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Tirando Piedras con Techo de Vidrio

By Alvaro E. Tomas

La Prensa

July 28, 2013


A few days ago I attended a forum of the Panamanian Association of Business Executives (APEDE) called “Panama’s Financial Centre: threats and challenges”. The moderator, Alberto Padilla from CNN, made the mistake of starting the forum asking the panelists for opinions on whether they thought Panama was or not a money-laundering center. Furthermore, he repeated several times that Panama was regarded as a tax haven by the Organization for Economic Cooperation and Development (OECD). As I bit my tongue during the event, I feel the need to write this article.

In recent years, the club of 34 countries, called OECD, focused its intentions in requiring changes in the laws of the nations considered “tax havens”. Panama has not escaped this scrutiny and whether we agree or not with these requirements, the pressure led us to the signing of a tax exchange agreement that -due to our territoriality principle- does not seem to benefit us at all, and soon will force us to change laws that could reduce our competitiveness in the financial and legal service sector. This international organization, as if it was a religion, wants to impose on the world the example of their members that according to them stick to “transparency”.

Few know that this organization annually issues a report on bribery, on behalf of businessmen of its member countries, to officials of non-member countries, in order to get favorable treatment in international public tenders (OECD Working Group on Bribery Annual Report 2013). This report becomes relevant in light of its transparency policy and the fact that its members represent about 90% of direct Global foreign investment.

The 2013 annual report states that, after more than a decade, 311 companies or individuals have been sanctioned in 14 member countries for bribing foreign officials, while only 83 individuals have gone to prison. That is, 40% of its members have entrepreneurs who have actively participated in bribery, fostering corruption in developing nations. Let’s recall that the cynical, to say the least, former Italian Prime Minister Silvio Berlusconi justified this crime by declaring that bribery is necessary when dealing with third world countries and regimes…”(Financial Times, February 2013).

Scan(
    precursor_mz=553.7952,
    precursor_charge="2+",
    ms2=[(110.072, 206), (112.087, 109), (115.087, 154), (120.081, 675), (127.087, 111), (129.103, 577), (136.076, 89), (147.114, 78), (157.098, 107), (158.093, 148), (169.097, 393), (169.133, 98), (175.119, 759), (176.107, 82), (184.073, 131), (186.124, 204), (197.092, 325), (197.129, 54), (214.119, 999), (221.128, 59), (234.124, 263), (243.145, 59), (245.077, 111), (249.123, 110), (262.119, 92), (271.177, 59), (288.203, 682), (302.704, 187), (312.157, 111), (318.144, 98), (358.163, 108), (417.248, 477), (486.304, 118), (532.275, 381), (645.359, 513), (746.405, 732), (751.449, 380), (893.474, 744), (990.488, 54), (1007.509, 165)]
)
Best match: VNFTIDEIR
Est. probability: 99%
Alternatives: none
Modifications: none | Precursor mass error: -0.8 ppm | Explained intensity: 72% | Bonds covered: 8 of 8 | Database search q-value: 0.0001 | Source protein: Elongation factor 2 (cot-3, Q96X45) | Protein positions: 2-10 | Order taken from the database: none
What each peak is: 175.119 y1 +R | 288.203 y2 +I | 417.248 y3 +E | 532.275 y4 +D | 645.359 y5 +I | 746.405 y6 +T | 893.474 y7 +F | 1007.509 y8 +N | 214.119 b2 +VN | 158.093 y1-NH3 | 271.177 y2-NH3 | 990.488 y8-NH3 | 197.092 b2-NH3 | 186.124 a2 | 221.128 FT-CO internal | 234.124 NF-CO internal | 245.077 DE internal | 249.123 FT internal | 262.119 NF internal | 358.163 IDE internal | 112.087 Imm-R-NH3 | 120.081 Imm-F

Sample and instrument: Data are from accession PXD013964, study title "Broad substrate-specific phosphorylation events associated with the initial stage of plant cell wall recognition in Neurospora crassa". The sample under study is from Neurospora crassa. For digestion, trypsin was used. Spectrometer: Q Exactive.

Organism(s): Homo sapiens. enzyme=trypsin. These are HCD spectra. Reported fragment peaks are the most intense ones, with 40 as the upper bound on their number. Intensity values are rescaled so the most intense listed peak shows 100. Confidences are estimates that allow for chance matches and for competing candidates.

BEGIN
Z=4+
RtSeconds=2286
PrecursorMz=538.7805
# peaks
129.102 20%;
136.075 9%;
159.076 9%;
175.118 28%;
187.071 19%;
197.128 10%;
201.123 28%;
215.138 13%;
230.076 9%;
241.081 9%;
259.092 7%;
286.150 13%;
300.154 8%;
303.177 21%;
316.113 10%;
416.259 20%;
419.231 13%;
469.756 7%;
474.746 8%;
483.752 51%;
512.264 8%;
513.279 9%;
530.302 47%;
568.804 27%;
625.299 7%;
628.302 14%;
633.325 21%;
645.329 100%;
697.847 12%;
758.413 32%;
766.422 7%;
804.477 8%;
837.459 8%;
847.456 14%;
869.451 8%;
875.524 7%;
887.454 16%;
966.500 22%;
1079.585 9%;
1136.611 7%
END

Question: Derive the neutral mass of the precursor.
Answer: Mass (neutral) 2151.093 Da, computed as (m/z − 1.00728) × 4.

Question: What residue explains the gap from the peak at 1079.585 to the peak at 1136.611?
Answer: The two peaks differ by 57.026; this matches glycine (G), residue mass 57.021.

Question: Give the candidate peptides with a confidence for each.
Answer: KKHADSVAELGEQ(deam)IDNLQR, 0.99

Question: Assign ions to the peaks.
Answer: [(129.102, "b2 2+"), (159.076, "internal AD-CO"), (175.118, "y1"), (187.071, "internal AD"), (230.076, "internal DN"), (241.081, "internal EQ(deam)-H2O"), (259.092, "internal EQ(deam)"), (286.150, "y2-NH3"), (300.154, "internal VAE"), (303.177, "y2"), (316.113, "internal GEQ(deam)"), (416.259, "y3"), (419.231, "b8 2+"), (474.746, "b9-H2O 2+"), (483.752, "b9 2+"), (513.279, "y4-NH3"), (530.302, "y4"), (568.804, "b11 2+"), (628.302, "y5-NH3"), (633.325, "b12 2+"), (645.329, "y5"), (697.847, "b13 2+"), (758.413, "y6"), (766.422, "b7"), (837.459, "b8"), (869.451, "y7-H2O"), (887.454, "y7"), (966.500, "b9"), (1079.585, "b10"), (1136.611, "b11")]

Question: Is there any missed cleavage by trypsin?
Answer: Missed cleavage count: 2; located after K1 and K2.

The report notes that in 20 nations belonging to that organization no evidence has been found that their entrepreneurs had been favored with governmental investment abroad. We might expect that in some Nordic countries, in the U.S. or in Singapore these corruption acts would not occur due to the execution of

justice or the mere possibility that the entrepreneurs would be investigated. What calls our attention is that Brazil, Mexico and Spain (members) have not prosecuted any entrepreneurs on the charges of corruption of officials.

To run its heroic mission of promoting policies and improving the welfare of planet earth, the OECD should force its partners to investigate and more aggressively prosecute entrepreneurs who go around bribing at a global scale. Otherwise, the serious and dignified receiving nations of that direct foreign investment, should blacklist the countries criticized by that organization, for their inaction at the time of fighting the corruption of its officials, preventing them from participating or bidding in governmental works and services.

Before continuing to mandate regulations to non-members, such as Panama, the OECD must understand that it is unacceptable to us that the organization does not put greater efforts to prosecute its criminals in the name of the transparency they so emphatically profess.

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